Karen Wilder is speaking out after losing her husband, Gene Wilder, to Alzheimer’s disease in August 2016, saying his diagnosis “could have killed” her, too.
The late actor’s wife of 35 years shared her experience with caring for someone living with the debilitating disease in an essay for ABC News, in hopes of raising awareness for caregivers. “I never pictured myself marrying a movie star. I also never saw myself spending years of my life taking care of one. But I’ve done both,” she shared in the essay published Tuesday, January 2. “Love was the reason for the first. Alzheimer’s disease, the second.”
“Unlike other diagnoses, even some cancers, this one offers not even a shred of hope for survival,” she wrote, saying they decided to get him tested after he forgot the name of his movie Young Frankenstein one day. “My husband took the news with grief, of course, but also astonishing grace. I watched his disintegration each moment of each day for six years. We still managed to have some good times and to laugh, even at the ravages of the disease that was killing him.”
The costume designer, who married Wilder in 1991, said that what people don’t really know is how much the disease takes a toll on the sick person’s loved ones. “There’s another particularly cruel aspect to the disease of Alzheimer’s because, in addition to destroying – piece by piece – the one who’s stricken with it, it ravages the life of the person caring for its victims. In our case, I was that person,” she shared.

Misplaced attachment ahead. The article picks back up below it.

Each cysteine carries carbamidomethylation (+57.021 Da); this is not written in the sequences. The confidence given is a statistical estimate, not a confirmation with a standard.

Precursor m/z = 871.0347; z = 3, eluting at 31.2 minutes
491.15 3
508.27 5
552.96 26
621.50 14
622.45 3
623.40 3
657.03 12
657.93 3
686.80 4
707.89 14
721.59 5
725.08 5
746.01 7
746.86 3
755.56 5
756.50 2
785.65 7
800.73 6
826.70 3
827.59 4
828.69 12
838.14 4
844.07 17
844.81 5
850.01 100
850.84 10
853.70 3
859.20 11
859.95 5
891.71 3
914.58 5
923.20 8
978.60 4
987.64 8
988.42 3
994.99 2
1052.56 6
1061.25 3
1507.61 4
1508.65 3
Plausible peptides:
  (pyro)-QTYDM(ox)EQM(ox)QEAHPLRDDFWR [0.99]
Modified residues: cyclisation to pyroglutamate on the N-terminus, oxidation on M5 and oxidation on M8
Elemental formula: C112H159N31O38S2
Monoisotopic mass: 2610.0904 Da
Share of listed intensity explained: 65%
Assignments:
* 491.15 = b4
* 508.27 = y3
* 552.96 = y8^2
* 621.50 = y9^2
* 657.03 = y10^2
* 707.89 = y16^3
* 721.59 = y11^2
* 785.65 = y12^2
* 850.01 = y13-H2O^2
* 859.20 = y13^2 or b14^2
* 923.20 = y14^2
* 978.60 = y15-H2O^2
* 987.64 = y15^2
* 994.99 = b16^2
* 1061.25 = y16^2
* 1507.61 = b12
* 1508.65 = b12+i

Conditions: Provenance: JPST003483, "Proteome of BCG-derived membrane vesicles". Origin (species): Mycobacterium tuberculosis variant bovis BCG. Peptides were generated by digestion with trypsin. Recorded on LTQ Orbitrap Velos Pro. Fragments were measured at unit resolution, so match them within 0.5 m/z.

The former speech pathologist reached out to the Alzheimer’s Association after her husband’s diagnosis and learned that 40 percent of Alzheimer’s caregivers die before the patient from the physical, spiritual and emotional toll, of caring for their loved one.
“I have a responsibility, I think. Neither my love, nor science, could save my husband’s life,” she wrote. “But it’s my most profound hope that through research and awareness, others may be spared the experience that killed Gene — and could have killed me, too.”
She added: “It is a strange, sad irony that so often, in the territory of a disease that robs an individual of memory, caregivers are often the forgotten. Without them, those with Alzheimer’s could not get through the day, or die — as my husband did — with dignity, surrounded by love.”
As previously reported, the beloved 83-year-old actor died of complications from the disease over a year ago. A statement from the family in 2016 revealed that the Oscar-nominated star chose to privately suffer with the progressive brain disorder for three years.
“The choice to keep this private was his choice, in talking with us and making a decision as a family,” the family shared at the time. “The decision to wait until this time to disclose his condition wasn’t vanity, but more so that the countless young children that would smile or call out to him ‘there’s Willy Wonka,’ would not have to be then exposed to an adult referencing illness or trouble and causing delight to travel to worry, disappointment or confusion.”
They added: “He simply couldn’t bear the idea of one less smile in the world.”